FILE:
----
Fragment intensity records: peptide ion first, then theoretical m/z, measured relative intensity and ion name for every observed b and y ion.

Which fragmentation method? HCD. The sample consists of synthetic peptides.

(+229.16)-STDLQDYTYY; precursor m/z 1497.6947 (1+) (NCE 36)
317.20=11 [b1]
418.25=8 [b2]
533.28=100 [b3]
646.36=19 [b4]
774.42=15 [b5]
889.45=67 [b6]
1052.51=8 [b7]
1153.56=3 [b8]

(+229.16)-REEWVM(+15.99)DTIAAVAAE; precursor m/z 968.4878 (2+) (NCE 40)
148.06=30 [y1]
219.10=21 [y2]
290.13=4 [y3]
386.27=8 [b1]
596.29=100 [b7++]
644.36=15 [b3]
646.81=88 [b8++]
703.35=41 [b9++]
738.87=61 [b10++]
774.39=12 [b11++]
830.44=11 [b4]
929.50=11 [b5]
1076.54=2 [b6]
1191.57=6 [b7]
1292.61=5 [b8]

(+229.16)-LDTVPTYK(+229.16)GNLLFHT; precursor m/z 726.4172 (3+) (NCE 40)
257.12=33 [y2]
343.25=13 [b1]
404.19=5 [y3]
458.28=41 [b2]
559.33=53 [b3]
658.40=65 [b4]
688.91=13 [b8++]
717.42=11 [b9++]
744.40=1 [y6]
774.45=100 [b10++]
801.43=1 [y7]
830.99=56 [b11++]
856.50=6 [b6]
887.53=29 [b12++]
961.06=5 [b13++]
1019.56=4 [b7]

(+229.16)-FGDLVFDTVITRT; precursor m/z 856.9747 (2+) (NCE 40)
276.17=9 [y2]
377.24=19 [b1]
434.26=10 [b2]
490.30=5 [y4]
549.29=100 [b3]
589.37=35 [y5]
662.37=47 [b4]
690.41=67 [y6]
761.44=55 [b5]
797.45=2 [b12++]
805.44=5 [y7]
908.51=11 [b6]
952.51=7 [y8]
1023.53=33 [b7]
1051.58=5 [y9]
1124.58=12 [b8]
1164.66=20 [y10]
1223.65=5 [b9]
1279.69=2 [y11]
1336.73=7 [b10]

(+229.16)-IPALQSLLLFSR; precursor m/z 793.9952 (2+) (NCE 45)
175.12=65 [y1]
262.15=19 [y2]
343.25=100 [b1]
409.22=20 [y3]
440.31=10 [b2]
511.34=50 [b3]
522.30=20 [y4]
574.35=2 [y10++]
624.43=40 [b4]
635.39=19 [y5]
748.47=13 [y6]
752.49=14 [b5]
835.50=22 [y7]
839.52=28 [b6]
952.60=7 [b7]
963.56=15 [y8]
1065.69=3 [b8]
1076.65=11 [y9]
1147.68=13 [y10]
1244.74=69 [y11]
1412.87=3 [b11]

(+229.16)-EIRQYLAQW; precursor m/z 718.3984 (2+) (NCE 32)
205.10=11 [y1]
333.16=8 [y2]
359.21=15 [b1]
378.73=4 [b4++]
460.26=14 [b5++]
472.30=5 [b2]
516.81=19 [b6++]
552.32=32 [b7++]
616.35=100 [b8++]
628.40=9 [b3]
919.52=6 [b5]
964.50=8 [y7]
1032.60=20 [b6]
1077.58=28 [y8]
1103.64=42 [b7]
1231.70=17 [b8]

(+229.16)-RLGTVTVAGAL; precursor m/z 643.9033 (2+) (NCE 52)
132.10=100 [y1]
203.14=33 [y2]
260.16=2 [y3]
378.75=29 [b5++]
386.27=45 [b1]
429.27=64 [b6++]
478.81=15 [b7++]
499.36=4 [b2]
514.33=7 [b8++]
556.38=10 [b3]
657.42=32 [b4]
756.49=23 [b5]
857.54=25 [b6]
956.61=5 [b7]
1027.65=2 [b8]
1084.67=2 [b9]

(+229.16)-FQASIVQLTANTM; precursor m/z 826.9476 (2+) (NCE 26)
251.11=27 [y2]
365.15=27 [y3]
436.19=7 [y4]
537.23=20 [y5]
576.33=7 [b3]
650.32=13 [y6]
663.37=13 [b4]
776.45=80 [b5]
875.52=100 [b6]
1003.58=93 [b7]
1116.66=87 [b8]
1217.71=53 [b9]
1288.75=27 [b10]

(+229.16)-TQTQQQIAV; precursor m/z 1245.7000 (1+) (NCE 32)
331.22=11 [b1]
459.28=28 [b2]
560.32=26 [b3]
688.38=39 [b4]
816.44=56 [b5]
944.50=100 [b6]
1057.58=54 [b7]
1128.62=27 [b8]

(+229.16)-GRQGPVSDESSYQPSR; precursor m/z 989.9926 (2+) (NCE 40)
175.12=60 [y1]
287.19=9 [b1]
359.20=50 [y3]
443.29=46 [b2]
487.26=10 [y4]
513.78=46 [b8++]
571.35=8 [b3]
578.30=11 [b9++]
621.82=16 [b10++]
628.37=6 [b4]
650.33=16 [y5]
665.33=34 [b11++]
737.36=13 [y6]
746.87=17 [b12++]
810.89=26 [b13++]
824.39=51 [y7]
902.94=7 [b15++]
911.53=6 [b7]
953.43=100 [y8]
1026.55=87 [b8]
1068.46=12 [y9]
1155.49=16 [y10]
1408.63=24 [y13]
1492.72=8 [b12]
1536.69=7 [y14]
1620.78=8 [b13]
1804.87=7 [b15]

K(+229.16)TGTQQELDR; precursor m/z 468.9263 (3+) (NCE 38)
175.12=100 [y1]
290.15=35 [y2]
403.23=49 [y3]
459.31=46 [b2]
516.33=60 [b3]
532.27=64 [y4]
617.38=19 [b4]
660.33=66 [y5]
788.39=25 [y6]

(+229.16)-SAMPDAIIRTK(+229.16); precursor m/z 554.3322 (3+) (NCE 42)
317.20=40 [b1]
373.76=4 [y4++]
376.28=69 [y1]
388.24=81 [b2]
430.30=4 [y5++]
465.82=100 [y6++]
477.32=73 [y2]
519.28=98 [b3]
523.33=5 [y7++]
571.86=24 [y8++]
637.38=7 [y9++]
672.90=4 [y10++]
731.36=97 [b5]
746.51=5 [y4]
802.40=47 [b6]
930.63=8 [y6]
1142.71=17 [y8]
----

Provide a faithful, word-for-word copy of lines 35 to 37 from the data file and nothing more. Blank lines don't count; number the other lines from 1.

688.91=13 [b8++]
717.42=11 [b9++]
744.40=1 [y6]